Jono Grant of Above & Beyond weighs in on the current EDM explosion in mainstream America
Never straying from its roots in pure house music, Above & Beyond has grown into one of the most sought-after acts currently touring, thanks to high quality music that evokes emotion and movement and, most important, forges a connection with the audience. The U.K.-based trio (Paavo Siljamäki, Tony McGuinness and Jono Grant) has been coming to America for a decade now, and in those ten years, they've noticed a significant change in the culture of dance music. We recently spoke with Grant, who gave us his take on the transformation and acceptance that EDM has gone through, both in America and in the U.K.
Westword:How many interviews do you have lined up today?
Jono Grant: I don't know. I think it's just the two, actually. Not that many. That sounds very self-important.
That's seems to be kind of life now, right?
When I do interviews, I like to do them all in one go because you get in a mode and you know what you're talking about. When you get caught off guard, you sometimes don't know what you're talking about.
Let's start with what you're doing, what Above & Beyond is doing and what Anjunabeats is doing. It seems you are gearing up to be one of the most sought after headlining acts. Talk to me about the pressures, the fears and the excitement with everything that's happening.
I think in terms of the pressures, there is always pressure and a little fear involved. If it wasn't there, then you probably wouldn't have the drive to carry on doing it because that little feeling of having to jump out of an airplane, it makes you excited about it. Whether that is thinking about, "we gotta play some new tracks tonight because we came here six months ago, and we gotta think about doing something different this time," that challenge is really, really, difficult for us.
I was just talking about [Ultra Music Festival] because we are doing that this year, and we are already thinking about what we are going to play there because a lot of our records are getting a little bit old now. We've got some new remixes and stuff that we are working on. It's great to have that kind of pressure to freshen up things from the public. It's in our head on the one hand, but you've got that 'you can't play the same records for two years,' ya know?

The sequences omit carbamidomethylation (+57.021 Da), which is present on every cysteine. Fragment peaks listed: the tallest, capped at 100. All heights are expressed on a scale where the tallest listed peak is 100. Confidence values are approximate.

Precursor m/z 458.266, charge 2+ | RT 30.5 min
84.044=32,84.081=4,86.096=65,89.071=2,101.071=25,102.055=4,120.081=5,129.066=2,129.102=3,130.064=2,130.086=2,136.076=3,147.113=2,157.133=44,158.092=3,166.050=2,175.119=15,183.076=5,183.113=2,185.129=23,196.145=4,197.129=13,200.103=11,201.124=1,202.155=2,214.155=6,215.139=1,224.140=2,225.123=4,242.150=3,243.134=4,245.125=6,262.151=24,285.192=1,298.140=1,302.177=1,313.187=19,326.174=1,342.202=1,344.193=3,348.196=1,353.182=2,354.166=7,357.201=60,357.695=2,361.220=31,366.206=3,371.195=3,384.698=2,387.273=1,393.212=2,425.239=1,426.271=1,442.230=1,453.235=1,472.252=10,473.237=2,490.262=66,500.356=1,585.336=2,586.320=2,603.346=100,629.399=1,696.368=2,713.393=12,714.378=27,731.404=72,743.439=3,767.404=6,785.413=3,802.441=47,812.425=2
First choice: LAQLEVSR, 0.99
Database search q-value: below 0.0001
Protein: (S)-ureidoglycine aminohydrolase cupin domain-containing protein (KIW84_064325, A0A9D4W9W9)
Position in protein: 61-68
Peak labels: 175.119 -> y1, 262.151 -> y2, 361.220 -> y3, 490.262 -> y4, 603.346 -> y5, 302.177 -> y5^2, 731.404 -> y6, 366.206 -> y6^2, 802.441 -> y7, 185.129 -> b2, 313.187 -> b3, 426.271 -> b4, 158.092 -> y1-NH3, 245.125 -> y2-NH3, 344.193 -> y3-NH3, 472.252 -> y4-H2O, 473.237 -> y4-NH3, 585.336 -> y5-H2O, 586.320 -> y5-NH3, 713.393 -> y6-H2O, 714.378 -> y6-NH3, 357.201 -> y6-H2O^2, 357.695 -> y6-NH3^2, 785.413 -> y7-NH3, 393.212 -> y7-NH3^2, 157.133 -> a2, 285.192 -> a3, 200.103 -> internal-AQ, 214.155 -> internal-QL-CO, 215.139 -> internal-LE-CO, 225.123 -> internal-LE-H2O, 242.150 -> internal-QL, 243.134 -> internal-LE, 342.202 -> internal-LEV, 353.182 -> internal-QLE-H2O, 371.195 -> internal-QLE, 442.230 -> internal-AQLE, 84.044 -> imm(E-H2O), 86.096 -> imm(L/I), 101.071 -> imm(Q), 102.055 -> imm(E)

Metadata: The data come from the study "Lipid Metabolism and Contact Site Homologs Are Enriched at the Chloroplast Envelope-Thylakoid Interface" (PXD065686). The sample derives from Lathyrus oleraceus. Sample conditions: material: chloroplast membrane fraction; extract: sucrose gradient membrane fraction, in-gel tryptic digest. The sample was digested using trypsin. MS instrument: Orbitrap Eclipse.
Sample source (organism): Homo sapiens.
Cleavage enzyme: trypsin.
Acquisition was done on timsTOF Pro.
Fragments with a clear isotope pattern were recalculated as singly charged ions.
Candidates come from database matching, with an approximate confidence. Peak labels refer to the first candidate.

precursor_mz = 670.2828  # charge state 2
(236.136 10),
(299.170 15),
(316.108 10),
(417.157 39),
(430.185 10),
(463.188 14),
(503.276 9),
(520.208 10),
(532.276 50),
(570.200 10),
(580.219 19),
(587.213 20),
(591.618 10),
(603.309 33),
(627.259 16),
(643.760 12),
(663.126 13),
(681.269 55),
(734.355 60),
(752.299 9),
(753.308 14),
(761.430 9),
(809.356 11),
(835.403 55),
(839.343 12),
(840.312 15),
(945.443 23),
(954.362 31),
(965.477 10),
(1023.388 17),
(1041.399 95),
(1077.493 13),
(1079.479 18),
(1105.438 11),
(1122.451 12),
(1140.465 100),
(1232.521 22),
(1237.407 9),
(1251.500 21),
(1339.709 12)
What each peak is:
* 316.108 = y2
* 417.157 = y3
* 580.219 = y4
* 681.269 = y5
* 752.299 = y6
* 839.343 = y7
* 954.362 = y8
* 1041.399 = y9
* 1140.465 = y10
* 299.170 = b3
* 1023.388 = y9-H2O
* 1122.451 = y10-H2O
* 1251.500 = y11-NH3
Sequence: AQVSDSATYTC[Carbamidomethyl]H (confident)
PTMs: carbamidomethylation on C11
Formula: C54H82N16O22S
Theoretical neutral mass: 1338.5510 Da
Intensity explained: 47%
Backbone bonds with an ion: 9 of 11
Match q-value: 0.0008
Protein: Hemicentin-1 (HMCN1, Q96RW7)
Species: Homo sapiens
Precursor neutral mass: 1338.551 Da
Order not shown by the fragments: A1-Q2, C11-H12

I can't speak for any countries outside of America, because I'm based here, but EDM and house music and trance have gotten a lot of mainstream coverage here. Do you feel any pressure bringing something that is people are more accustomed to in Europe to America, and showing us what you've been doing for years, and what we are finding out now and putting in car commercials?
I see that. We've been coming here since 2003, so obviously now it's hit the mainstream. We are really fortunate because we've been doing it for a while now, and we've got a really committed fan base, but I particularly feel what you mean by coming in and having a little bit of a hit, and then there is this expectation to deliver. I think you can quite easily slip into that mode of being a jobbing DJ, or you can deliver to the audience what you think they might need.
Thankfully, we don't need to dip into that area too much because we tend to play to the crowd from within our palette, without stepping too far out of that into places that we don't want to go. There is that pressure, especially if you are in the mainstream area. Playing in places like Las Vegas where you've got...well, it's not a hot audience. I mean, the people are hot -- it's Las Vegas -- but I mean it's not a prime audience in terms of the knowledge of the music versus playing somewhere like Denver, you know? It depends...I can't remember the question. Are we back at question one about pressure?